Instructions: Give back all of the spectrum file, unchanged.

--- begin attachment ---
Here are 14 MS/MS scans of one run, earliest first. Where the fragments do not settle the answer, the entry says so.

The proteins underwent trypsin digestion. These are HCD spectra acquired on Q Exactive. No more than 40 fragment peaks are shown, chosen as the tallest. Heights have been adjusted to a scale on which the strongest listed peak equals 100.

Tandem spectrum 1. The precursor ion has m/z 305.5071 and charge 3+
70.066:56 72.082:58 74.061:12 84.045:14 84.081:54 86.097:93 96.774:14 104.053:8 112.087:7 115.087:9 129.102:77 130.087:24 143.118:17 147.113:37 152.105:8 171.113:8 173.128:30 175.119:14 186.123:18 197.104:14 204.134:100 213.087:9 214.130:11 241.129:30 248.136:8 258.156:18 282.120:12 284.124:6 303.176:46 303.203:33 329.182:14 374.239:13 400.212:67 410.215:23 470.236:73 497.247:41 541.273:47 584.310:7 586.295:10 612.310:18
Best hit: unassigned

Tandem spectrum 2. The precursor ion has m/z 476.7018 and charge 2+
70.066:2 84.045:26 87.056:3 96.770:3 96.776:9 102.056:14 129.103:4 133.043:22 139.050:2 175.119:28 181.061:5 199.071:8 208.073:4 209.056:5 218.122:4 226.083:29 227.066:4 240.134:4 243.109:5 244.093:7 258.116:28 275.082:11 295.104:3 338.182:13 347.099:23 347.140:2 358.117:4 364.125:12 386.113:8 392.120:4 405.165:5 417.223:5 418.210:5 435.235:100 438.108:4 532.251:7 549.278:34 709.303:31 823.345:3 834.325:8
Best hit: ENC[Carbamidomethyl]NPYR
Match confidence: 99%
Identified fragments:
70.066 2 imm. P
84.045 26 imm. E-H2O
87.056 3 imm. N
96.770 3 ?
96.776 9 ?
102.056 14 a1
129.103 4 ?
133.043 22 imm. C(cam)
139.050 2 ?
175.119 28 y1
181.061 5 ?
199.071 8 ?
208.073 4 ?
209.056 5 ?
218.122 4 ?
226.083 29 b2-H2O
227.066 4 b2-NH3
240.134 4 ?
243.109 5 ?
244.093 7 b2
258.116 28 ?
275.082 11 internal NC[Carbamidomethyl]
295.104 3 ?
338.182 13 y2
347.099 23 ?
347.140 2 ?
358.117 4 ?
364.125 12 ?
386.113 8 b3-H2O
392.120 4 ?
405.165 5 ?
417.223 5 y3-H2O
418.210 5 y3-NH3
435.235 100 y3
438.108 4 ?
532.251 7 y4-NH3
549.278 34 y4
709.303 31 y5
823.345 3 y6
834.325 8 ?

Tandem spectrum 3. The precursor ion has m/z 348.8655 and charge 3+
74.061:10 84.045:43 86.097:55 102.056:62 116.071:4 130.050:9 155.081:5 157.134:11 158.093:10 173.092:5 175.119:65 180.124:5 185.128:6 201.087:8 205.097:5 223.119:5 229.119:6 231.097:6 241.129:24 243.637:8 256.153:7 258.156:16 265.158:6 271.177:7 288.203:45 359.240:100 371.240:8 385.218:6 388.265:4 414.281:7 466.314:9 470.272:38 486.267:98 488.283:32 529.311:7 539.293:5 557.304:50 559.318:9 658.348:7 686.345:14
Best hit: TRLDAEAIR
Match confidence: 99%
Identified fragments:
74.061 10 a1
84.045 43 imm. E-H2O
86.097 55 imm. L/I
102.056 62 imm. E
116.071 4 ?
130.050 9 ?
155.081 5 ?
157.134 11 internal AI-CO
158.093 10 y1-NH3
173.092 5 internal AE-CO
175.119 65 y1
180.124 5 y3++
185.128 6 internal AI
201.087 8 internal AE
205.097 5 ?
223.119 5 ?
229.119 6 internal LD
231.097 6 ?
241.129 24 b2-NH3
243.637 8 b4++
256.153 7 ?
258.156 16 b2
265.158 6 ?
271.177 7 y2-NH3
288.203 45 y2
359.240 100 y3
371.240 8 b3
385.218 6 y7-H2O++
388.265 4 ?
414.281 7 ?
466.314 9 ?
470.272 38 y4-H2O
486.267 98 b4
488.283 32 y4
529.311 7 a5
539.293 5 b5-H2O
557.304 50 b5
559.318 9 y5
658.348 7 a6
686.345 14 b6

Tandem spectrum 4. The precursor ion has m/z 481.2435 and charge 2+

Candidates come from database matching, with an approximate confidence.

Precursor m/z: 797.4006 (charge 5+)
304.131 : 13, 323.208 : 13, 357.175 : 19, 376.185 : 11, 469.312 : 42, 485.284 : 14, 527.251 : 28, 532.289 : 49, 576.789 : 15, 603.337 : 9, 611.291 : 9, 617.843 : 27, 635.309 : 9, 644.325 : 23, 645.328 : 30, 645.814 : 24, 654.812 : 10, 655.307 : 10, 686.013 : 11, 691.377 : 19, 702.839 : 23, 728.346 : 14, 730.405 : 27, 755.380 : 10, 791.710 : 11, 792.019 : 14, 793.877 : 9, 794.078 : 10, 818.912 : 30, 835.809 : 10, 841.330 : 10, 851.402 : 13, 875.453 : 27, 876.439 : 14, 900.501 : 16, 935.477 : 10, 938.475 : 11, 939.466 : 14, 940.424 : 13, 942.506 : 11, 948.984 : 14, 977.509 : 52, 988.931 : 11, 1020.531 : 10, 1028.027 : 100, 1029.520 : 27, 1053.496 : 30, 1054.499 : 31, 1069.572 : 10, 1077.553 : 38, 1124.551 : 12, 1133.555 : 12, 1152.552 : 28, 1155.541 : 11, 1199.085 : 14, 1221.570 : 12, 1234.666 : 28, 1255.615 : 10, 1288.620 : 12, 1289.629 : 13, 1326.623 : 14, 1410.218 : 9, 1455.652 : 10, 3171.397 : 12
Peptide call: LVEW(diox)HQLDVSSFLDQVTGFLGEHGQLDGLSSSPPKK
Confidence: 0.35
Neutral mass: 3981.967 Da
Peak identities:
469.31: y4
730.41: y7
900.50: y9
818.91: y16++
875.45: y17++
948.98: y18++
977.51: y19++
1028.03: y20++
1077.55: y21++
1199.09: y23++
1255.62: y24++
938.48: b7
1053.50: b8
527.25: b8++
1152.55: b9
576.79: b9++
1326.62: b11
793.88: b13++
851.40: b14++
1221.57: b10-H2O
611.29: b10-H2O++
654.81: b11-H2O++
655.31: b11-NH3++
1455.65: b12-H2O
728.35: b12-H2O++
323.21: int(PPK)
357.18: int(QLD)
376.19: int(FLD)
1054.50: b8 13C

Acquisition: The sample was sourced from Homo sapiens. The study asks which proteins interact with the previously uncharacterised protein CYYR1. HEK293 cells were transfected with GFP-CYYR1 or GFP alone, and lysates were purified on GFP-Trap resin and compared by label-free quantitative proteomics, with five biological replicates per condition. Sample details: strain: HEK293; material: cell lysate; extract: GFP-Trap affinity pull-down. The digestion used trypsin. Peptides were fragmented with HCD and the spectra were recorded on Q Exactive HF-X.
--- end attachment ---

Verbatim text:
Here are 14 MS/MS scans of one run, earliest first. Where the fragments do not settle the answer, the entry says so.

The proteins underwent trypsin digestion. These are HCD spectra acquired on Q Exactive. No more than 40 fragment peaks are shown, chosen as the tallest. Heights have been adjusted to a scale on which the strongest listed peak equals 100.

Tandem spectrum 1. The precursor ion has m/z 305.5071 and charge 3+
70.066:56 72.082:58 74.061:12 84.045:14 84.081:54 86.097:93 96.774:14 104.053:8 112.087:7 115.087:9 129.102:77 130.087:24 143.118:17 147.113:37 152.105:8 171.113:8 173.128:30 175.119:14 186.123:18 197.104:14 204.134:100 213.087:9 214.130:11 241.129:30 248.136:8 258.156:18 282.120:12 284.124:6 303.176:46 303.203:33 329.182:14 374.239:13 400.212:67 410.215:23 470.236:73 497.247:41 541.273:47 584.310:7 586.295:10 612.310:18
Best hit: unassigned

Tandem spectrum 2. The precursor ion has m/z 476.7018 and charge 2+
70.066:2 84.045:26 87.056:3 96.770:3 96.776:9 102.056:14 129.103:4 133.043:22 139.050:2 175.119:28 181.061:5 199.071:8 208.073:4 209.056:5 218.122:4 226.083:29 227.066:4 240.134:4 243.109:5 244.093:7 258.116:28 275.082:11 295.104:3 338.182:13 347.099:23 347.140:2 358.117:4 364.125:12 386.113:8 392.120:4 405.165:5 417.223:5 418.210:5 435.235:100 438.108:4 532.251:7 549.278:34 709.303:31 823.345:3 834.325:8
Best hit: ENC[Carbamidomethyl]NPYR
Match confidence: 99%
Identified fragments:
70.066 2 imm. P
84.045 26 imm. E-H2O
87.056 3 imm. N
96.770 3 ?
96.776 9 ?
102.056 14 a1
129.103 4 ?
133.043 22 imm. C(cam)
139.050 2 ?
175.119 28 y1
181.061 5 ?
199.071 8 ?
208.073 4 ?
209.056 5 ?
218.122 4 ?
226.083 29 b2-H2O
227.066 4 b2-NH3
240.134 4 ?
243.109 5 ?
244.093 7 b2
258.116 28 ?
275.082 11 internal NC[Carbamidomethyl]
295.104 3 ?
338.182 13 y2
347.099 23 ?
347.140 2 ?
358.117 4 ?
364.125 12 ?
386.113 8 b3-H2O
392.120 4 ?
405.165 5 ?
417.223 5 y3-H2O
418.210 5 y3-NH3
435.235 100 y3
438.108 4 ?
532.251 7 y4-NH3
549.278 34 y4
709.303 31 y5
823.345 3 y6
834.325 8 ?

Tandem spectrum 3. The precursor ion has m/z 348.8655 and charge 3+
74.061:10 84.045:43 86.097:55 102.056:62 116.071:4 130.050:9 155.081:5 157.134:11 158.093:10 173.092:5 175.119:65 180.124:5 185.128:6 201.087:8 205.097:5 223.119:5 229.119:6 231.097:6 241.129:24 243.637:8 256.153:7 258.156:16 265.158:6 271.177:7 288.203:45 359.240:100 371.240:8 385.218:6 388.265:4 414.281:7 466.314:9 470.272:38 486.267:98 488.283:32 529.311:7 539.293:5 557.304:50 559.318:9 658.348:7 686.345:14
Best hit: TRLDAEAIR
Match confidence: 99%
Identified fragments:
74.061 10 a1
84.045 43 imm. E-H2O
86.097 55 imm. L/I
102.056 62 imm. E
116.071 4 ?
130.050 9 ?
155.081 5 ?
157.134 11 internal AI-CO
158.093 10 y1-NH3
173.092 5 internal AE-CO
175.119 65 y1
180.124 5 y3++
185.128 6 internal AI
201.087 8 internal AE
205.097 5 ?
223.119 5 ?
229.119 6 internal LD
231.097 6 ?
241.129 24 b2-NH3
243.637 8 b4++
256.153 7 ?
258.156 16 b2
265.158 6 ?
271.177 7 y2-NH3
288.203 45 y2
359.240 100 y3
371.240 8 b3
385.218 6 y7-H2O++
388.265 4 ?
414.281 7 ?
466.314 9 ?
470.272 38 y4-H2O
486.267 98 b4
488.283 32 y4
529.311 7 a5
539.293 5 b5-H2O
557.304 50 b5
559.318 9 y5
658.348 7 a6
686.345 14 b6

Tandem spectrum 4. The precursor ion has m/z 481.2435 and charge 2+

Candidates come from database matching, with an approximate confidence.

Precursor m/z: 797.4006 (charge 5+)
304.131 : 13, 323.208 : 13, 357.175 : 19, 376.185 : 11, 469.312 : 42, 485.284 : 14, 527.251 : 28, 532.289 : 49, 576.789 : 15, 603.337 : 9, 611.291 : 9, 617.843 : 27, 635.309 : 9, 644.325 : 23, 645.328 : 30, 645.814 : 24, 654.812 : 10, 655.307 : 10, 686.013 : 11, 691.377 : 19, 702.839 : 23, 728.346 : 14, 730.405 : 27, 755.380 : 10, 791.710 : 11, 792.019 : 14, 793.877 : 9, 794.078 : 10, 818.912 : 30, 835.809 : 10, 841.330 : 10, 851.402 : 13, 875.453 : 27, 876.439 : 14, 900.501 : 16, 935.477 : 10, 938.475 : 11, 939.466 : 14, 940.424 : 13, 942.506 : 11, 948.984 : 14, 977.509 : 52, 988.931 : 11, 1020.531 : 10, 1028.027 : 100, 1029.520 : 27, 1053.496 : 30, 1054.499 : 31, 1069.572 : 10, 1077.553 : 38, 1124.551 : 12, 1133.555 : 12, 1152.552 : 28, 1155.541 : 11, 1199.085 : 14, 1221.570 : 12, 1234.666 : 28, 1255.615 : 10, 1288.620 : 12, 1289.629 : 13, 1326.623 : 14, 1410.218 : 9, 1455.652 : 10, 3171.397 : 12
Peptide call: LVEW(diox)HQLDVSSFLDQVTGFLGEHGQLDGLSSSPPKK
Confidence: 0.35
Neutral mass: 3981.967 Da
Peak identities:
469.31: y4
730.41: y7
900.50: y9
818.91: y16++
875.45: y17++
948.98: y18++
977.51: y19++
1028.03: y20++
1077.55: y21++
1199.09: y23++
1255.62: y24++
938.48: b7
1053.50: b8
527.25: b8++
1152.55: b9
576.79: b9++
1326.62: b11
793.88: b13++
851.40: b14++
1221.57: b10-H2O
611.29: b10-H2O++
654.81: b11-H2O++
655.31: b11-NH3++
1455.65: b12-H2O
728.35: b12-H2O++
323.21: int(PPK)
357.18: int(QLD)
376.19: int(FLD)
1054.50: b8 13C

Acquisition: The sample was sourced from Homo sapiens. The study asks which proteins interact with the previously uncharacterised protein CYYR1. HEK293 cells were transfected with GFP-CYYR1 or GFP alone, and lysates were purified on GFP-Trap resin and compared by label-free quantitative proteomics, with five biological replicates per condition. Sample details: strain: HEK293; material: cell lysate; extract: GFP-Trap affinity pull-down. The digestion used trypsin. Peptides were fragmented with HCD and the spectra were recorded on Q Exactive HF-X.